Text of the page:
Ice-T has an incredibly distinct lisping rasp (that’s a big part of what makes him so much fun to imitate) but in Tommy And The Cool Mule, he attempts to convey Poochie-style “attitude” with deafening volume alone, shouting all of his lines in a way that only highlights their stilted awfulness. I have enormous respect for Ice-T as a thinker, icon, rapper, and personality. He’s the man. He’s a god. He’s a motherfucking legend. But astonishingly, casting Ice-T as the voice and personality of the cool mule in Tommy And The Cool Mule resulted in the mule being less cool than he should be.

Cool is all about not trying too hard, and Ice-T works up a furious sweat trying to create a character out of terrible wisecracks, Hallmark-ready aphorisms, and some of the least convincing talking-animal effects this side of A Talking Cat!?! Now, Tommy And The Cool Mule represents a big step up from that film, but it similarly makes almost no effort to synchronize the lip movements of its titular mule with T’s extremely awful but extremely loud dialogue.


According to pop-culture legend, the producers of Mr. Ed would smear peanut butter on the horse’s lips so that he would appear to be talking while he attempted to remove it. The makers of Tommy And The Cool Mule had neither the money nor the time for such sophisticated, complicated technology, and the film suffers for it.

In his first scene with Barker, Ice-T-as-Jackie-A tells the kid, “Hey, boy. I’ve got an idea. Why don’t you saddle me up, and we can go for a ride?” When Barker demurs on the grounds that he’s a mule, Jackie-A, being extremely cool, immediately invokes the blessed presence of his Lord and Savior. When the boy asks who might possibly ride a mule, Jackie-A answers, “Who? Well, the greatest Man that ever lived! That’s who. And his mama, and his daddy. All the way to Bethlehem!”


Lest we imagine that faith in a savior outside your own species and sass level are somehow incompatible, the mule gives the boy—whose name is Tommy Braxxton—the cool nickname “T-Brax” and favors him with all manner of wisecracks, most of which he’s generous enough to guffaw at heartily himself. The cool mule’s combination of over-the-top, problematically stereotypical sass, and underlying godliness marks him as an equine version of Tyler Perry’s beloved Madea.

With Barker’s father dead, it falls upon Jackie-A to fill in as a surrogate parent and dispense life lessons about standing up to bullies and believing in yourself and the requisite horseshit, but he isn’t too dignified or full of wisdom to refrain from blasts of flatulence in one of the film’s most beloved running gags. Beyond being “cool,” this mule is extremely gassy. And cool. And devout. Verily, he contains multitudes, but Tommy And The Cool, Flatulent, Jesus-Loving Mule Who Is Also Very Fast And Has A Lot Of Excellent Advice To Dispense Despite His Seemingly Limited Frame Of Reference And Base Of Knowledge is an awful lot to put on a DVD.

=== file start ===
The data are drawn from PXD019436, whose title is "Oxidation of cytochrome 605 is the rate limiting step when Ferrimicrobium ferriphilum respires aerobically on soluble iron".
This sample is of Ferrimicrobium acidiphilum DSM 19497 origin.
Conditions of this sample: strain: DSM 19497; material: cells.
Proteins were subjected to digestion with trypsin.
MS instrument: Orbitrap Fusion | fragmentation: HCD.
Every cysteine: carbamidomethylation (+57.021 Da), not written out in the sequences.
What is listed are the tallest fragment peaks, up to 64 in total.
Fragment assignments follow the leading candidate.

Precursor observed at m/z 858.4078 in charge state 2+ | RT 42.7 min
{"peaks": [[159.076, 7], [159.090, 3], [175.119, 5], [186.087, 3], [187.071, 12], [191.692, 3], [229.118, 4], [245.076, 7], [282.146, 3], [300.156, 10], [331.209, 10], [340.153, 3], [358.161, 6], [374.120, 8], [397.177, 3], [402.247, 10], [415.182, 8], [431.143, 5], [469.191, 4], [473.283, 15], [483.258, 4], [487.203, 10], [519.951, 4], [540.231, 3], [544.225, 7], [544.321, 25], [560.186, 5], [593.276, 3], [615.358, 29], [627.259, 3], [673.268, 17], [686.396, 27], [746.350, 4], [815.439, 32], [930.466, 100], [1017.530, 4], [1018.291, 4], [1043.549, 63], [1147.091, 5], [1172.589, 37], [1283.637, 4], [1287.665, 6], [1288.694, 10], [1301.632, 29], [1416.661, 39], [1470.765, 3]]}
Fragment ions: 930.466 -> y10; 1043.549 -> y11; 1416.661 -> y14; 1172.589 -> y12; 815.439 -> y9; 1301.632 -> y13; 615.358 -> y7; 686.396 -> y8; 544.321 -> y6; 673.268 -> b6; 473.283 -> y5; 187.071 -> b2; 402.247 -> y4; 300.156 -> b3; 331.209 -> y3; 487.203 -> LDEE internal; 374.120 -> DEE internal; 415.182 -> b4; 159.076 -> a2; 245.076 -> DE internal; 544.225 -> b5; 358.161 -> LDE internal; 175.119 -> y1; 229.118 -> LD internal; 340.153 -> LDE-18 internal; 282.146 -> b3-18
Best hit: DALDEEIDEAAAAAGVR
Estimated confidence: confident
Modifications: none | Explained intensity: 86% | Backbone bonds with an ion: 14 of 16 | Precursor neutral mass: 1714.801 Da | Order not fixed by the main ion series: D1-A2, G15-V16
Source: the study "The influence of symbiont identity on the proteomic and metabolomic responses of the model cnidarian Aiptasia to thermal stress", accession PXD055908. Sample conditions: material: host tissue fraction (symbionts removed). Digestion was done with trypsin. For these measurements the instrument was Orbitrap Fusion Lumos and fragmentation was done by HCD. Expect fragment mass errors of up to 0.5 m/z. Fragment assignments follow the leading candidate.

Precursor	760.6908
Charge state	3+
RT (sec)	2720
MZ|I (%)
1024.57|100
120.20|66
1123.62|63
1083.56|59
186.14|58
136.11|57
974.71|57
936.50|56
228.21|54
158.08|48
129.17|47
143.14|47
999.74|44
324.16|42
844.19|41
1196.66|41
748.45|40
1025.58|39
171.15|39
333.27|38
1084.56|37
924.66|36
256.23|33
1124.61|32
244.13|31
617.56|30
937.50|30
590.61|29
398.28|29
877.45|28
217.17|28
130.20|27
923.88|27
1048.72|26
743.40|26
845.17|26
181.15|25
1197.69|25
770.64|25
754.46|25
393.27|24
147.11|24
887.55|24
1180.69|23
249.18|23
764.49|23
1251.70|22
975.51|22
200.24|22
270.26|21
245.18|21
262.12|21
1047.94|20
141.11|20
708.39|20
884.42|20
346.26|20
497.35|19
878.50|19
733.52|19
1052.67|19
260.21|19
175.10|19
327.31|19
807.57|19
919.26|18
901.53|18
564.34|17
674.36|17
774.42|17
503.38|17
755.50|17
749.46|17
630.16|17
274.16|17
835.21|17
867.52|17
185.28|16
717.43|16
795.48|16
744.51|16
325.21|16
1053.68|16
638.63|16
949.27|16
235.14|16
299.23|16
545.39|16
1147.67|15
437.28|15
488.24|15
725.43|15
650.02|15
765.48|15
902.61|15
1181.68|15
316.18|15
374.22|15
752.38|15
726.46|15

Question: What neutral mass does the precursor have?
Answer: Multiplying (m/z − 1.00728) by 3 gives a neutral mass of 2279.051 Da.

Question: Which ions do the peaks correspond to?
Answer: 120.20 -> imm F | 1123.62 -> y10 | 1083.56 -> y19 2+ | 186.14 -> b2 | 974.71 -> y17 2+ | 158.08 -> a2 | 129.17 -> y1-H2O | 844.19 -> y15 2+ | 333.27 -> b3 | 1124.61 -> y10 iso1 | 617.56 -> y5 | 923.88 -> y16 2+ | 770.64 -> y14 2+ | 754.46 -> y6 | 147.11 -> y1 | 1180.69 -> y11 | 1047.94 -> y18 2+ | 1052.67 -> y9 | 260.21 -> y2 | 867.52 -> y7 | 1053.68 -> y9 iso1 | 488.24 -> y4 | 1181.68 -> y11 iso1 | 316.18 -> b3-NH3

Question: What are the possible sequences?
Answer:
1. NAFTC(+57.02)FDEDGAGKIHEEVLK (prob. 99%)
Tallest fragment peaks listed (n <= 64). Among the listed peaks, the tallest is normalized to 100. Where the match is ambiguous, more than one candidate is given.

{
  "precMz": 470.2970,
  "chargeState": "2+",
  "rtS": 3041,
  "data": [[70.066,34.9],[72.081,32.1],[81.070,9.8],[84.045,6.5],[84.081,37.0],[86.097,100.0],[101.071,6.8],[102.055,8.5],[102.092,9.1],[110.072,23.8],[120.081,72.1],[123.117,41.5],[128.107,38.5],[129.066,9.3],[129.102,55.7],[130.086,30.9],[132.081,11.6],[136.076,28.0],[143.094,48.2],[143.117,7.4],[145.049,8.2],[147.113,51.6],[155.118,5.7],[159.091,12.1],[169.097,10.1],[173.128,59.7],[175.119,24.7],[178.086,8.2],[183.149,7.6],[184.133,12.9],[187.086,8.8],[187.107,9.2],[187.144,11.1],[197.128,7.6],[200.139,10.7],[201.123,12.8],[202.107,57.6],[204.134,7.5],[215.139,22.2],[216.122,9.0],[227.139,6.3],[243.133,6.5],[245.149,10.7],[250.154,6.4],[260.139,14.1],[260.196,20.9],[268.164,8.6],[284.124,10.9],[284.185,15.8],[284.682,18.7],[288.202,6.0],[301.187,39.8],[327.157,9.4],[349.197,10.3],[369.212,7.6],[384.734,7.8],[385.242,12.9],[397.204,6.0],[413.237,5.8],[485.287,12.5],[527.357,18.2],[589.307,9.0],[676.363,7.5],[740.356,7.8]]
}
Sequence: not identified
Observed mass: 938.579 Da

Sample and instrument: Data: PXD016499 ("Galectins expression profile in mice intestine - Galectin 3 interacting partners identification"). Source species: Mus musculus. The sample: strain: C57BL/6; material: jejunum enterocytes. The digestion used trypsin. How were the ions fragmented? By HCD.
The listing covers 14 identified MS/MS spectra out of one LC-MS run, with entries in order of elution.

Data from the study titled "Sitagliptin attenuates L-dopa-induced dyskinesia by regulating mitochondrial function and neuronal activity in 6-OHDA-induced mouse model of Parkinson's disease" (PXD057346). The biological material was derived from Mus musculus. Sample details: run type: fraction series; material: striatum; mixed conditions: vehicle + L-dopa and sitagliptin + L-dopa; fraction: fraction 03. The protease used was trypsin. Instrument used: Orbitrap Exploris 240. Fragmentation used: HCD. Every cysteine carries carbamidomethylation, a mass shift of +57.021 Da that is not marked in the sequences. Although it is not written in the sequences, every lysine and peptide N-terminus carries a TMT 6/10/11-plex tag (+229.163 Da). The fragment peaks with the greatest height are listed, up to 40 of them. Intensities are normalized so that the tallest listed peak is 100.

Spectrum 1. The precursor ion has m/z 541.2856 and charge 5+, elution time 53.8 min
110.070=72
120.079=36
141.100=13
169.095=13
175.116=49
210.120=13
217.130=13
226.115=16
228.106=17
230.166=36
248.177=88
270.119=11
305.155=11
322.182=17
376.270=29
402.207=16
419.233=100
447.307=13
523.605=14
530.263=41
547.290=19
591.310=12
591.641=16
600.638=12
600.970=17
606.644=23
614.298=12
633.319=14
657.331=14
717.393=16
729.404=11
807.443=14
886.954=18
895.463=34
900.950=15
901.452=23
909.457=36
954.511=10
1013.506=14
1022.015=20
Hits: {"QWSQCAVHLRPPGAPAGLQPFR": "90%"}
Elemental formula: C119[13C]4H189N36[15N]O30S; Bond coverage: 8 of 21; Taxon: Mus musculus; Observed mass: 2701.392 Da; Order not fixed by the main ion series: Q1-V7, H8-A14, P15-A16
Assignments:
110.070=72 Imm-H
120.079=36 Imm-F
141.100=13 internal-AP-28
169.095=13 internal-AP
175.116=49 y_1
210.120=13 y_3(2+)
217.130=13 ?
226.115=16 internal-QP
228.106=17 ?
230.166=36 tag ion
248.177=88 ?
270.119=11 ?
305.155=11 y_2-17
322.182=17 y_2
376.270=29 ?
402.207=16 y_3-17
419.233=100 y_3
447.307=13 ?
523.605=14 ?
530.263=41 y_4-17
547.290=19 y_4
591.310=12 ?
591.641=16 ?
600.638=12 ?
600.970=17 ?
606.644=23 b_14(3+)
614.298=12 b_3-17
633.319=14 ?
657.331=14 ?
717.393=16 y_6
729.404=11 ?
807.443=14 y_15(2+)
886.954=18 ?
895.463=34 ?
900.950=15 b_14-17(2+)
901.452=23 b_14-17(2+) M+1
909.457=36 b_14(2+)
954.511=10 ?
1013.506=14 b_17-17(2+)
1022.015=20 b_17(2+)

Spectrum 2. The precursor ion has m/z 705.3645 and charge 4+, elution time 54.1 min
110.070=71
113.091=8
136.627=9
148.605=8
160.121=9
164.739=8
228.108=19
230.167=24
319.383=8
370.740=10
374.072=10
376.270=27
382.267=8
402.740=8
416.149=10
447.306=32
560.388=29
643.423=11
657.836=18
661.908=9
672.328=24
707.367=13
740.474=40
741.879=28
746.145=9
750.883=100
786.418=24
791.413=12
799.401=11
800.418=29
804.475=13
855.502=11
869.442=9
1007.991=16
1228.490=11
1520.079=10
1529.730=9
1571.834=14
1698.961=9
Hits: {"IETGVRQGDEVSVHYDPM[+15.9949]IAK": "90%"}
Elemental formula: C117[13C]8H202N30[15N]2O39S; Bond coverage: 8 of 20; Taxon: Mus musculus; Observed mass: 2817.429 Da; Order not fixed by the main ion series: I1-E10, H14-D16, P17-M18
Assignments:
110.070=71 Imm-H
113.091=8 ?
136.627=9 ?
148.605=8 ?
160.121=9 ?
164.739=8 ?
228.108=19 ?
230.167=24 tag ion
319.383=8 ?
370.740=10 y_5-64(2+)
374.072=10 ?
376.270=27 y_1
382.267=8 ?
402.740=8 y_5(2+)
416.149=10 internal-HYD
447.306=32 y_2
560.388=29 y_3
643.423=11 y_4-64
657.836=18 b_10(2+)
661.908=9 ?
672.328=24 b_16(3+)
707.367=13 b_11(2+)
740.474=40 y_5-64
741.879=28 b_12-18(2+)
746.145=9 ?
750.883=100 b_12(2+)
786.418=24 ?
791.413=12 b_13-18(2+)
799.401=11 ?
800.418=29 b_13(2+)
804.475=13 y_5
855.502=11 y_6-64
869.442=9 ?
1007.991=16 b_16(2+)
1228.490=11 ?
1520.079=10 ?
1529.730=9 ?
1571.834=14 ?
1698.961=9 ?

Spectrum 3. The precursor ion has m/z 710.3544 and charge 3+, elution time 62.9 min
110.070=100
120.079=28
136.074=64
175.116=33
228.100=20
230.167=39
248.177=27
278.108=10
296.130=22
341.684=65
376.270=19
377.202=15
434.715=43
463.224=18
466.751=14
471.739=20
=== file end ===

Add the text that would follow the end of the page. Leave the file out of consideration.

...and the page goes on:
The plot of Tommy And The Cool Mule revolves around Barker’s attempt to raise money to save his home by winning a climactic race pitting boring old horses against fantastical mules. Tommy And The Cool Mule is a standard-issue kids’ film in between the intermittent appearances of one very cool mule, but the scenes involving the cool mule retain a certain train-wreck fascination, whether T is winking back at his hip-hop past by rapping an excerpt from “Rapper’s Delight” or counseling Barker on how to play it cool in order to woo his crush.


Tommy And The Cool Mule never establishes why Barker is able to talk to Jackie-A, but late in the film the kid is accidentally struck with a wooden board that causes magical, multi-colored sparkles to appear in a haze over his head. When he regains his composure, Barker discovers that he no longer has the ability to talk to Jackie-A, if he ever had it all. What if Barker’s entire relationship with Jackie-A was a psychopathic delusion of some sort?


Barker is understandably freaked out, but, building on the life lessons the flatulent pack animal has given him over the course of the film, he rises to the occasion and wins even without being able to converse freely with the animal he’s riding. For you see, dear reader, the magic was inside Barker all along—the magic of believing in yourself and following your dreams or some such horseshit. Of course, the boy who loses cries foul, hollering incoherently about Barker summoning dark powers to make his mule talk.

Tommy And The Cool Mule has it both ways: Barker learns that he must believe in himself and not rely on a common crutch like the wise counsel of a mule plagued by gastrointestinal distress in times of intense pressure. Yet, in the end, Jackie-A goes right back to talking once the lesson has been learned. And that, friends, is some straight-up bullshit.


Unlike A Talking Cat!?!, Tommy And The Cool Mule does not live up to the life-affirming ridiculousness of its title, though every scene with T is pure kitsch gold. I kind of prefer it that way. A Talking Cat!?! wouldn’t be a perfect shitty miracle if video shelves were overrun with cheap kiddie films every bit as guiltily entertaining. What makes A Talking Cat!?! so special is that its level of unselfconscious camp perfection makes it as rare and as glorious as, well, a mule that talks. Then again, who ever heard of a talking mule!?!

Just how bad is it? The Ice-T stuff is super-dumb fun, but that’s only about 10 to 15 minutes. A supercut of every T scene would be vastly preferable to the film as a whole.